By Michael Wallace Here's a "wall of worry" for investors: the significant drop in the value of the U.S. dollar in recent days. The fall could be tied to an array of unsettling factors, including the Treasury Dept.'s survey showing a September plunge in U.S. asset holdings by foreign accounts, fear of rising trade protectionism after the Commerce Dept. announced import growth quotas on Chinese textiles (see BW Online, 11/19/03, "Bush's Threadbare Chinese Quotas"), and a rise in global terrorist activity as President Bush visited Britain. Add in the various U.S. financial-market scandals, including the ongoing mutual-fund investigations and the alleged involvement of U.S. banks in helping housing agency Freddie Mac allegedly "smooth" earnings figures.
However, most of these factors aren't new developments, with the exception of the Treasury report and the textile curbs. As such, we at MMS International view the dollar's decline as a managed correction of past strength, rather than as a sudden and shocking deterioration in the greenback's fundamentals. But amid a sea of troubles, a continued fall in the world's benchmark currency could pose risks for U.S. financial markets - and the Federal Reserve's desire to remain accommodative on monetary policy "for a considerable period."
Since President Richard Nixon jettisoned the gold standard in the early 1970s, the mostly free-floating dollar has been subject to the forces of trade and capital flows, verbal and rhetorical intervention by central bankers, and political pressures. According to monthly records maintained by the Federal Reserve, the nominal "major currencies" dollar index, which measures the greenback vs. the currencies of other major nations, peaked at 140.35 in March, 1985. It hit its nadir of 77.68 in April, 1995, after a trade spat with Japan over exports.
PLAYING BOTH SIDES. Sound familiar? At its present level of around 85, the dollar index is still some distance from its lows of the last decade. And on an inflation-adjusted basis of around 92, recent scant inflation makes the index's decline in real terms much less alarming.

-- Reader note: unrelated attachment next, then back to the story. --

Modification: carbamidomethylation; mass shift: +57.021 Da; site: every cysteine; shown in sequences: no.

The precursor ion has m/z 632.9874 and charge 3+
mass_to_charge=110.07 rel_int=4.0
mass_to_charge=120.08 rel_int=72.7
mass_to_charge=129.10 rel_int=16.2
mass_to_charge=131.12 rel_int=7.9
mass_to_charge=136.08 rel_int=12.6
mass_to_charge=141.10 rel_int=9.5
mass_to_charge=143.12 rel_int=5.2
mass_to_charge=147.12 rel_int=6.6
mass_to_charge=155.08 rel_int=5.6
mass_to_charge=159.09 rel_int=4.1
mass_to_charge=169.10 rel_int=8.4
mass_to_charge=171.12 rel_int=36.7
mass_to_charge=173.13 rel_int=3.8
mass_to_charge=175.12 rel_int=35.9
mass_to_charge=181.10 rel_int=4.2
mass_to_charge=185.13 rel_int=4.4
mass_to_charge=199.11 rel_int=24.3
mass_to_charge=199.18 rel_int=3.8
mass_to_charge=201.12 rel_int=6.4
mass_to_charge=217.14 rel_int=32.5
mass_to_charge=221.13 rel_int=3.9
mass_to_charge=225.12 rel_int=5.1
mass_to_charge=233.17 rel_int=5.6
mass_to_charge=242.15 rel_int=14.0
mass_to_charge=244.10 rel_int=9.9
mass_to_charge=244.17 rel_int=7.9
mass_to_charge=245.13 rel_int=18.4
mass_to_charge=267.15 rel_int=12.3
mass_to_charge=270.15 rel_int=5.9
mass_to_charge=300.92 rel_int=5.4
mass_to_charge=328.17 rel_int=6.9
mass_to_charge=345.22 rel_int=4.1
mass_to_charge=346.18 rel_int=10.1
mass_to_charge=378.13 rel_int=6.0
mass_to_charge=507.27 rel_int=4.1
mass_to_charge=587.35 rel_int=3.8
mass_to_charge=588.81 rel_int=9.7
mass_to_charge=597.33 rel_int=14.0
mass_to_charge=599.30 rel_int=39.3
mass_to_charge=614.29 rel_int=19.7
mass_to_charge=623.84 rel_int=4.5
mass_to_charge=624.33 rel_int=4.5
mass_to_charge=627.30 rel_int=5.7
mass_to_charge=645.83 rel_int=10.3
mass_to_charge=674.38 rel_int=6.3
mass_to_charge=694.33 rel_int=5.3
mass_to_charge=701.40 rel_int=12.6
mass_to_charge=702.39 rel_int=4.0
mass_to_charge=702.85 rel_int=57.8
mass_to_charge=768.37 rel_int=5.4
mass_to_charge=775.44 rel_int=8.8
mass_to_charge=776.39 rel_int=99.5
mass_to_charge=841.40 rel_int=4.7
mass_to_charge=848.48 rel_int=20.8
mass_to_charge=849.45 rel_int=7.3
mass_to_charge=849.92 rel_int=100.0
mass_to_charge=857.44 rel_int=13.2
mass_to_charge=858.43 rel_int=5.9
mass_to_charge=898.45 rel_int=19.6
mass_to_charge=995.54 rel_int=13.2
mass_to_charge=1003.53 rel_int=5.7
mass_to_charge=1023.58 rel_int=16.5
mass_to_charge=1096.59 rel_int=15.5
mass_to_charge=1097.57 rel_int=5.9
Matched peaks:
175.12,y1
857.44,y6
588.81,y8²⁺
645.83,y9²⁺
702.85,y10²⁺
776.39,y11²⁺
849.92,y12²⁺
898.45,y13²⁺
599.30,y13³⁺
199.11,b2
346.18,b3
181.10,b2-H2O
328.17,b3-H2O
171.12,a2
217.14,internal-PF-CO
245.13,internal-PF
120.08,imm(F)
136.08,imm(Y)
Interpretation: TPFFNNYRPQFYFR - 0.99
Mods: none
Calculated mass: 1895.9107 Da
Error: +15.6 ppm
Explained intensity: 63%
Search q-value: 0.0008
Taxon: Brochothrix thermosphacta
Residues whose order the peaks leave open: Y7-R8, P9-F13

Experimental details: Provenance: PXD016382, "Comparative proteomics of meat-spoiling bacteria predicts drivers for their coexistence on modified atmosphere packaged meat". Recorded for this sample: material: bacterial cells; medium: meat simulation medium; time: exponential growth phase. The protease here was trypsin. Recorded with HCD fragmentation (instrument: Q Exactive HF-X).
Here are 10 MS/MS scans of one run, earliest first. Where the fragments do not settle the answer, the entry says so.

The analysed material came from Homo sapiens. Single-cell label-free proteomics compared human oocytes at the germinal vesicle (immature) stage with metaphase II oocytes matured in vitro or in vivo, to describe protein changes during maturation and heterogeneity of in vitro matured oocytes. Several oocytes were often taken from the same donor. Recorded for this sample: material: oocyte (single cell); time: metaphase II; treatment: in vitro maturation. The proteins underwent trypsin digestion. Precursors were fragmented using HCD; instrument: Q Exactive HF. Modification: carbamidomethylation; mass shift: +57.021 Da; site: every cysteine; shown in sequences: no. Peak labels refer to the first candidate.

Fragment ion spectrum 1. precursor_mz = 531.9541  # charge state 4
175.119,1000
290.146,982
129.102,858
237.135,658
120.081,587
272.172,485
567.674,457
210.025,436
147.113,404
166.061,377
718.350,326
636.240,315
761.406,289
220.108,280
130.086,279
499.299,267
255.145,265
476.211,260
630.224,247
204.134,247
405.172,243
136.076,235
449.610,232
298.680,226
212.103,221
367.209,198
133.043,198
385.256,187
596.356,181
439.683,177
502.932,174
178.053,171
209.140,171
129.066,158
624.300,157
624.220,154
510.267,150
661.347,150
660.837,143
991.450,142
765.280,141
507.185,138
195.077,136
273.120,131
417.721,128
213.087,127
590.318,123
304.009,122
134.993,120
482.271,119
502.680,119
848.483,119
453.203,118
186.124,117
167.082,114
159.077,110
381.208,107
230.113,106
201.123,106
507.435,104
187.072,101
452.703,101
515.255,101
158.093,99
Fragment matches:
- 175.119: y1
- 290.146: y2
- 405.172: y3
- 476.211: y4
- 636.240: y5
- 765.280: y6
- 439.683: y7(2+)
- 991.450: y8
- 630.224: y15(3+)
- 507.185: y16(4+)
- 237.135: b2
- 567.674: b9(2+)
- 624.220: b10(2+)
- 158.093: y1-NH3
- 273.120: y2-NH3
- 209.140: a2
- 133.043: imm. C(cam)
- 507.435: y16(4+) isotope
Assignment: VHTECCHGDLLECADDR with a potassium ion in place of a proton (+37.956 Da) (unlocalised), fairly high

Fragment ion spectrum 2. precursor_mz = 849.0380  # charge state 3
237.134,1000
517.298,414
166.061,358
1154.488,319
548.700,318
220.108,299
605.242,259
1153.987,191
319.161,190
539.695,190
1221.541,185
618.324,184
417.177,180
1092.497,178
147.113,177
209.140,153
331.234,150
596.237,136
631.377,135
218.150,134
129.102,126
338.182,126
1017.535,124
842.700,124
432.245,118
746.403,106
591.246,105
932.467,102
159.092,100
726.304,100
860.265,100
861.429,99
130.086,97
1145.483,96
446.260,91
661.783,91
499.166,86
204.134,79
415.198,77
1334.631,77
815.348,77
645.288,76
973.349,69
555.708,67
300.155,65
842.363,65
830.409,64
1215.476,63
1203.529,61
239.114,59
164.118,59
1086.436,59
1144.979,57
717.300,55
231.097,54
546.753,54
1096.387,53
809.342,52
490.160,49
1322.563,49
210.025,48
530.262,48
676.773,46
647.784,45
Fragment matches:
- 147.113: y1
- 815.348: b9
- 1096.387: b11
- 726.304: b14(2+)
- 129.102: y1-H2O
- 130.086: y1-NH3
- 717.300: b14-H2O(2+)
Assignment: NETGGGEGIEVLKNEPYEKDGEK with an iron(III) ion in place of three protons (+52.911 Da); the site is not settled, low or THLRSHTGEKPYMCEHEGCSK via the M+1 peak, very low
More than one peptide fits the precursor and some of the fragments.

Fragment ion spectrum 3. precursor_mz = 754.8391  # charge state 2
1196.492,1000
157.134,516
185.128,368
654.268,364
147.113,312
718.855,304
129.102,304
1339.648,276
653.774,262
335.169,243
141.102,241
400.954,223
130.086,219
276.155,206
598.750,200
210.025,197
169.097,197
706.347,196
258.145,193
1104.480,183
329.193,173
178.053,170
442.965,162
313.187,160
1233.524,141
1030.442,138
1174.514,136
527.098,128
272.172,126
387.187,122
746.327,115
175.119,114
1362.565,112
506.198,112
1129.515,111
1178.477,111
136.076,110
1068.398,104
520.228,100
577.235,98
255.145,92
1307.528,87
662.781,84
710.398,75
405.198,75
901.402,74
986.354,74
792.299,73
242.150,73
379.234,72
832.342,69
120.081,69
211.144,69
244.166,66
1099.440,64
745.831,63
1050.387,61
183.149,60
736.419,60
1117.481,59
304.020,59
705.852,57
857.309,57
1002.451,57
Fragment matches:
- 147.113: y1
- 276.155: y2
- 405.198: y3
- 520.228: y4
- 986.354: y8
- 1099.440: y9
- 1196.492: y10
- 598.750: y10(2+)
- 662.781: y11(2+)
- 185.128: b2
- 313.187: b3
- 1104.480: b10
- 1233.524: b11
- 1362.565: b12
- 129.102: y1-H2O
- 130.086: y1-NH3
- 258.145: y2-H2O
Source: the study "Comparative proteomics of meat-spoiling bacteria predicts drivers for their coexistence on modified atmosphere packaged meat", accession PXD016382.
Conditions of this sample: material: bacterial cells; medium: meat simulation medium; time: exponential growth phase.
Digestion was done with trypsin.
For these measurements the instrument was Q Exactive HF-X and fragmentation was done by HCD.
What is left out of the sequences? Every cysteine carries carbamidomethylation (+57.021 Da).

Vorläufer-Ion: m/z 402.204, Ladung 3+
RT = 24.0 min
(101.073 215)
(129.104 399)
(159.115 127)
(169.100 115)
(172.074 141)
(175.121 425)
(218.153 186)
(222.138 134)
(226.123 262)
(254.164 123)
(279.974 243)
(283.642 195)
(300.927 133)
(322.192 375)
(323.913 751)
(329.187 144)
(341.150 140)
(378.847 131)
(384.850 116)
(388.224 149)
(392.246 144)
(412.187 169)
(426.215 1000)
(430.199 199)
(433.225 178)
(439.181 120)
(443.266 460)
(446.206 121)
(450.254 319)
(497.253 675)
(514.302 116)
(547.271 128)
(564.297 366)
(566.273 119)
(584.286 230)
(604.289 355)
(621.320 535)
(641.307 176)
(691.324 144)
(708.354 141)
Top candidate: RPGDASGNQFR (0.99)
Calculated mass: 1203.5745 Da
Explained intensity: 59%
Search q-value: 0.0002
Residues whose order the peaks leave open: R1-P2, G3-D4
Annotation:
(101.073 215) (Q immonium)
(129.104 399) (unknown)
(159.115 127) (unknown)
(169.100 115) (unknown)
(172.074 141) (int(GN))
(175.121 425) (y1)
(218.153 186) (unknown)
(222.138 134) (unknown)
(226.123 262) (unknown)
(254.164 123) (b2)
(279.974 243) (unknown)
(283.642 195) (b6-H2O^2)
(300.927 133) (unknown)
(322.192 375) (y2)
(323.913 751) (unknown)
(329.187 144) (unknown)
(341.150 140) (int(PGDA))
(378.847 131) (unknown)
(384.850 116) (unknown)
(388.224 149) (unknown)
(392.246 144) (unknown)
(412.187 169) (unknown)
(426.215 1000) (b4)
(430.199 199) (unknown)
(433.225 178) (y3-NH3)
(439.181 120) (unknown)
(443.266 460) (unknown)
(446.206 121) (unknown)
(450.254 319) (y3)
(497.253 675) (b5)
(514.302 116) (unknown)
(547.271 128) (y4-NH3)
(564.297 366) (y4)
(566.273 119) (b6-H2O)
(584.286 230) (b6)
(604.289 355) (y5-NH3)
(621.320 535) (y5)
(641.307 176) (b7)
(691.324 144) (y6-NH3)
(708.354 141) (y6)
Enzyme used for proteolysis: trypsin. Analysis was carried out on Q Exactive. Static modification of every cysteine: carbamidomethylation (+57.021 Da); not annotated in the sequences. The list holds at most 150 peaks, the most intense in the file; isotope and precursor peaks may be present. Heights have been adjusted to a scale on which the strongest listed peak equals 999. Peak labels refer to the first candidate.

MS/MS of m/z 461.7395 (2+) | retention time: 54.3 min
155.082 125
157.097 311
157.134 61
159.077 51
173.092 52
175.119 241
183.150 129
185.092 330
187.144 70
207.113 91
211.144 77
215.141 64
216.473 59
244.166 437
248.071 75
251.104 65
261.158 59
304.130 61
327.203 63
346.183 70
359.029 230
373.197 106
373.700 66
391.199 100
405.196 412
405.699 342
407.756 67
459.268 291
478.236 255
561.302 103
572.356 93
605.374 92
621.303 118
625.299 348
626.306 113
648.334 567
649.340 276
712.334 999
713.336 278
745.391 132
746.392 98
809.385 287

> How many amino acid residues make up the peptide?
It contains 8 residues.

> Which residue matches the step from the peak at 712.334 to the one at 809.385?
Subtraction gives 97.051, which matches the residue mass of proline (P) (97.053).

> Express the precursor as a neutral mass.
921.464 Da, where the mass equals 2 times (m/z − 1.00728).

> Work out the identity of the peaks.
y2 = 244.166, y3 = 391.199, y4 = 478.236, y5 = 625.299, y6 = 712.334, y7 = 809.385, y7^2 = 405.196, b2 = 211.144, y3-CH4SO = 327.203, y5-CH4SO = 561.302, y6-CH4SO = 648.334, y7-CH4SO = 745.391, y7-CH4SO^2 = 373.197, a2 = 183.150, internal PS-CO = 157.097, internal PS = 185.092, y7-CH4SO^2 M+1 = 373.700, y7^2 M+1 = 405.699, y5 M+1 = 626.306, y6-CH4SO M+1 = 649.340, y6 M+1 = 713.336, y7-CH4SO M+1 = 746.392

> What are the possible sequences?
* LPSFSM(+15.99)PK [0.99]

Still, it doesn't make sense to downplay the risk of further dollar declines. The Bush Administration hasn't been particularly patient about achieving its policy agendas, whether geopolitical or economic. The fast approach of next year's Presidential election makes the recent dose of trade politics even more urgent for the Bush camp. The White House is seeking to head off calls for protectionism in Congress, while at the same time appealing to voters in steel- and textile-manufacturing states, who blame job losses on foreign competition (see BW Online, 11/11/03, "Will Bush Bend on Steel?").
An escalation of the trade disputes could send a more ominous signal to the market. The Chinese made a token gesture by agreeing to procure U.S. autos and auto parts recently, but the textile curbs are aimed at achieving faster change, as well as compliance with World Trade Organization timetables for opening China's borders, already agreed to by Beijing.
RATIONAL REACTION? Following the levy of tariffs on steel imports, the textile quotas appear to continue a pattern of trade interventionism. Sure, it can be noted that the quotas merely limit textile import "growth" to 7.5%. Still, if such trade issues cannot be settled in bilateral negotiations, it's likely the WTO will have the final say, and level heads will prevail in the end.
Yet the market reaction to such events can be far from rational in the near term. The Administration's equivocation on the "strong dollar" -- and its tiffs with major trading partners Japan and China on currency policy -- prods the markets to correct the U.S. trade and capital imbalances in their own inexorable way: through a declining dollar.
While some electioneering and strong-arming of U.S. trading partners may be understandable, or even justified, the Bush Administration would be wise to carefully weigh the economic and monetary implications.
AWKWARD POSITION. Plenty of evidence indicates that the U.S. economy is already chugging along in the latter half of 2003. The risk of destabilizing U.S. financial markets and raising the specter of inflation is probably not worth the export rewards of dramatically devaluing the dollar from here. Moreover, the President's pursuit of marginal gains on trade to appeal to specific constituencies could abbreviate the Fed's commitment to low rates for a "considerable period."
Any additional pressure on prices - whether from a falling dollar or rapidly increasing output growth -- could cause Alan Greenspan & Co. to take steps to rein in inflation. This would place U.S. policymakers in the awkward position of raising rates sooner and faster than the economy can withstand -- particularly if foreign appetite for Treasury holdings continues to wane.
The dollar has been in a steep downward trajectory since early 2002, and the natural adjustment in the U.S. current account and trade gaps probably doesn't require much more prodding at this stage, given the market's propensity to clobber the greenback at the first hint of bad news. Wallace is a senior market strategist for MMS International